The piece refrains from the puffery of a similar story in Medical Daily which we also reviewed. In particular, its headline keeps reader expectations in check by stating the pill shows promise in a “small trial.” The story itself does an admirable job of describing how this pill fits into a climate of innovation in asthma treatment.
Still, it should have addressed the potential cost of this pill and garnered quotes from experts who are not involved in the study.
The possibility of taking a pill instead of using an inhaler to control symptoms would surely be welcome news to millions of asthma patients. One in 12 Americans — 17.7 million adults and 6.3 million children — has asthma, according to the Centers for Disease Control and Prevention, and the incurable disease costs the U.S. about $56 billion in medical costs, lost school and work days, and early deaths in 2007. A story about a new, easier-to-take drug would be of interest to many people, which is why news reporting should go beyond regurgitation of the news release material. This story, while brief, did appear to do so.
The story does not address how much fevipiprant might cost and how it might compete with currently available treatments. A 2013 story in the New York Times reported that asthma inhalers ranged from $50 per month for one of the oldest drugs to as much as $350, with prices being buoyed in recent years by patent extensions.
The story reported that fevipiprant “reduced a biological marker of asthma nearly five-fold in the 12-week trial involving 61 patients.” It states: “The Novartis pill works in a very precise way to block the action of inflammatory cells called eosinophils.”
The story mentions that that no serious adverse events were reported in the trial. It would have been useful to note that 12 weeks is too little time to determine how an asthma drug might affect patients over decades of use.
The story acknowledges that this is was a “small” trial and that more research is needed, and it correctly states what was being studied: A biological marker of asthma (and not actual symptoms or respiratory function, which a Medical Daily story we also reviewed got wrong).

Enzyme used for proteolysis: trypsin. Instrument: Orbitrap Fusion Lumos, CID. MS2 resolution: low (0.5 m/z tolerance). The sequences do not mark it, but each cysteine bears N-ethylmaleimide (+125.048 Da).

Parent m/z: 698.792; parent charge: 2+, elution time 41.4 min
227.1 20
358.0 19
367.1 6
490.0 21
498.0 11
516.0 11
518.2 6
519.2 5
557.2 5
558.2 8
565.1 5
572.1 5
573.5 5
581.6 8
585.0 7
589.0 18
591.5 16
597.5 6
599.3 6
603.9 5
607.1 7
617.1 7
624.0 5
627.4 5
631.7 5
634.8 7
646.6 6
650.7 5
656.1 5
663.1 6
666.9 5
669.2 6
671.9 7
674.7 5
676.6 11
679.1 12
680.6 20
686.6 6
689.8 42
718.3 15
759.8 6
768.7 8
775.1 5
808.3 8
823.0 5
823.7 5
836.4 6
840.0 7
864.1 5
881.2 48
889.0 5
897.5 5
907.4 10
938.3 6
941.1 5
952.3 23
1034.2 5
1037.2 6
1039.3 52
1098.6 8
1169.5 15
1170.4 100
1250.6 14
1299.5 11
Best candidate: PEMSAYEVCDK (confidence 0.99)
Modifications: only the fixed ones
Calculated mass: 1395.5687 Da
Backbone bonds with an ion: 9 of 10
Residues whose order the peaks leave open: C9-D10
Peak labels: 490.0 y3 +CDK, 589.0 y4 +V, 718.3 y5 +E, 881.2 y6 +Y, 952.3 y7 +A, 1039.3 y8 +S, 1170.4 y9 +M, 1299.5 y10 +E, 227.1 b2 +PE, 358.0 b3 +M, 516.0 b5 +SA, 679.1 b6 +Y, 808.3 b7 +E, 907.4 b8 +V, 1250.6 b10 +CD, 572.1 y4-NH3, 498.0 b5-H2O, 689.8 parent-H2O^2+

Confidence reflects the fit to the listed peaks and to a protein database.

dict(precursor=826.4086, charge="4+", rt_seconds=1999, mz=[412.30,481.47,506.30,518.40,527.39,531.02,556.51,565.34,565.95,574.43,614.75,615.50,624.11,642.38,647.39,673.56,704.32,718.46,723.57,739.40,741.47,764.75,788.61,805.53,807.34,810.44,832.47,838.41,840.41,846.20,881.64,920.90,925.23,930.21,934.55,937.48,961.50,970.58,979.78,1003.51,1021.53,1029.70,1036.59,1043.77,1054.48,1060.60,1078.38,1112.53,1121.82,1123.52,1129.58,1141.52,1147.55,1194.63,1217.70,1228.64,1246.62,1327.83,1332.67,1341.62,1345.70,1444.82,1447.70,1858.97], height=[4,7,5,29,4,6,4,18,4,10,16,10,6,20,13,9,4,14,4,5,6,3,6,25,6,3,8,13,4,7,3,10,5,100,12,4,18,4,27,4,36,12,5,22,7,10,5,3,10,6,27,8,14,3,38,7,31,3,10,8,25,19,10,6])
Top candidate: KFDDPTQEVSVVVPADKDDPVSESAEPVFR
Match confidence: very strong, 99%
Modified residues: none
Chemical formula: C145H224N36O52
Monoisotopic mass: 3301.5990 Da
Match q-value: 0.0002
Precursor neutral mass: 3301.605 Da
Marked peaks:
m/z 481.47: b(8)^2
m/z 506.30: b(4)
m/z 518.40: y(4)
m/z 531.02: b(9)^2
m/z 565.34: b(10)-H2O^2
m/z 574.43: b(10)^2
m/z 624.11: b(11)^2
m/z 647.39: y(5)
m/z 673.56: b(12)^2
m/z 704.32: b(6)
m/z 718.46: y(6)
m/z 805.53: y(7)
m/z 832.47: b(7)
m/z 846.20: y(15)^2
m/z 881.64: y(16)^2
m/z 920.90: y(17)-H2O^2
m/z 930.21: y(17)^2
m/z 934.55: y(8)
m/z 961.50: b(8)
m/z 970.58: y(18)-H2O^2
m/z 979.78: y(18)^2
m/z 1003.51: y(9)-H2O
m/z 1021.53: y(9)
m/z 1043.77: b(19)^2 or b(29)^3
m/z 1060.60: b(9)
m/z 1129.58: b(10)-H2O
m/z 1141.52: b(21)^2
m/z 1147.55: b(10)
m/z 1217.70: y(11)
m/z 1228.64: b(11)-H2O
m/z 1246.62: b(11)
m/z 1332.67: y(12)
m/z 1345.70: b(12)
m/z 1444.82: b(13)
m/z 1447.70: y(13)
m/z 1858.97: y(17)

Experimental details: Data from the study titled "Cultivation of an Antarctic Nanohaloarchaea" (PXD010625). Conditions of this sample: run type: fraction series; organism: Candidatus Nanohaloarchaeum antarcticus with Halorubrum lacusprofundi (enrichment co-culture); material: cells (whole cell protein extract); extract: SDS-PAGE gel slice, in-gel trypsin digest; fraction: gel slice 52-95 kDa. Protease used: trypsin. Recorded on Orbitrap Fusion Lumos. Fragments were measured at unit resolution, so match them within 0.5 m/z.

The story does not engage in disease-mongering.
The story doesn’t contain comments from outside experts who could put some perspective on the trial results and explain what this might mean for patients.
The story could have let readers know that funding came from Novartis, as well as a European Union grant program, and the Leicester (U.K.) National Institute for Health Research Respiratory Biomedical Research unit. Several researchers involved in the trial reported receiving financial compensation from Novartis and other drug companies.
The story does a great job here. It mentions that pills were standard treatment for asthma decades ago, but were replaced with inhalers that deliver drugs directly into the lungs. It also mentions that drugmakers recently launched injectable drugs for severe asthma that also target eosinophils and “are developing improved asthma inhalers, including ‘smart’ devices with sensors that monitor use.” The story could have elaborated on how inhalers might compare to pills in terms of safety and efficacy, and mentioned there are other new drugs (known as leukotrene receptor antagonists) that are also available as pills.
We believe the story attempts to give a realistic take, stating more study is needed to show that the drug can reduce severe asthma attacks. It also states Novartis “believes the medicine could be filed for regulatory approval in around 2019.” While this may or may not be accurate, it does let readers know that availability isn’t around the corner.
The story says it’s the first asthma pill in decades—-that’s not correct. In recent years, several new drugs known as leukotriene receptor antagonists have come on the market as tablets. (The statement about this being the first pill in decades appears to come from the news release, which we also reviewed.)